Health & Science

Austrian research finds lettuce uptakes tire wear particle compounds

Lab research from the University of Vienna has shown that lettuce uptakes chemical compounds of tire wear particle from its roots. Lettuce has metabolized and transformed them but toxicity of these derived compounds is unknown.

© Mae Mu

A team of microbiologists from the University of Vienna found that lettuce uptakes and metabolizes compounds from tire wear particle. These transformed compounds have been found in the leaves.

Published in Environmental Science & Technology, a scientific journal managed by the American Chemical Society, the results of the study bring new aspects to the potential environmental impact of tire wear particle. The toxicity of these transformed compounds found in a plant that humans usually eat raw is unknown.

Tires are made up of natural or synthetic rubber but also of chemical additives to ensure their durability or certain driving characteristics. Emissions of tire wear particle, additives also derive into other compounds during use, in the environment remain poorly quantified but it is estimated 5.9 million tons of microplastics per year released in nature worldwide come from tires, mostly come from cars.

And these tiny chemical compounds floating in the air or deposited on roads can eventually end up in water and farmland soils. With lettuce plants, the center for Microbiology and Environmental Systems Science has studied the uptake of a broad range of derived compounds from tire wear particle by an edible plant.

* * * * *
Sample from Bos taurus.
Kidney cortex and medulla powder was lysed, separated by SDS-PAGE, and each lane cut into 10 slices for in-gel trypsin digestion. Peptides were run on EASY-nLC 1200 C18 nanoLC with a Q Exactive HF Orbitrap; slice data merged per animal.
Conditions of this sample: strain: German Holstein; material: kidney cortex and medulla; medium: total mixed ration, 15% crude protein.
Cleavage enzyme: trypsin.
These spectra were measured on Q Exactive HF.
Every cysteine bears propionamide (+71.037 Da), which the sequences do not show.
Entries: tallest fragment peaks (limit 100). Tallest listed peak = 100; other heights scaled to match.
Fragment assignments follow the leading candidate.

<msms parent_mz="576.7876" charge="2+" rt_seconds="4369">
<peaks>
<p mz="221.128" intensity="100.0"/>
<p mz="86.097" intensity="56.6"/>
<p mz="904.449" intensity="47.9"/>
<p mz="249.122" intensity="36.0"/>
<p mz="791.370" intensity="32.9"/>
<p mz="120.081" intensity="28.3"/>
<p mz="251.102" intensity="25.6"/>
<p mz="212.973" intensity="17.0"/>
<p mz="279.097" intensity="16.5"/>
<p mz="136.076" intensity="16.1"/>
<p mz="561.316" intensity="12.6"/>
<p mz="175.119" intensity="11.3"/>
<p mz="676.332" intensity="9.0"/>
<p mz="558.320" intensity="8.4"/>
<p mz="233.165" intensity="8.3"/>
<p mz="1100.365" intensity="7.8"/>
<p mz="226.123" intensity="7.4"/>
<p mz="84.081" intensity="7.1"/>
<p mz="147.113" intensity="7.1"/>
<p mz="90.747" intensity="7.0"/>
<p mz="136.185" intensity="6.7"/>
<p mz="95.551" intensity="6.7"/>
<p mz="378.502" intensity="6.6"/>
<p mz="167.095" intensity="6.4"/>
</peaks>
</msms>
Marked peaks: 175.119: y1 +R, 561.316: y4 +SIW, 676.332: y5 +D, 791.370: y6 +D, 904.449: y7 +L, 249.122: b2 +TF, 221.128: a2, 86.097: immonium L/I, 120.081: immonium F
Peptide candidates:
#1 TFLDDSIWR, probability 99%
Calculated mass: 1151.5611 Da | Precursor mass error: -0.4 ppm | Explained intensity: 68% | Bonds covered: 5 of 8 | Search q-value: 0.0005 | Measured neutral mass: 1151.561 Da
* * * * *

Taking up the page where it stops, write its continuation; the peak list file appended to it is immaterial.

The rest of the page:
They grew lettuce seedlings into plants in vials with a hydroponic nutrient solution in a lab and exposed them directly or indirectly to five of these compounds. Not all are classified as toxic but the quinone transformation of the 6PPD, an antiozonant and antioxidant used to protect tires, has been identified as a responsible factor for the mortality of trout and coho salmon for instance.

And the experiment has shown all five derived compounds from tire wear particle were taken up by lettuce plants. They metabolize them and then accumulate their transformation products in the leaves.

For the scientists, the results “may be of concern to consumers, particularly because lettuce plants are eaten raw.” They suggest further research should be made to evaluate their toxicity to humans and the quantity of these compounds in field agricultural products.

Lab conditions differ since the availability and levels of exposure of these chemical compounds for plant uptake in farmlands would likely decrease. It is also unknown whether they may be degraded by soil microbial communities before they are taken up by the plants.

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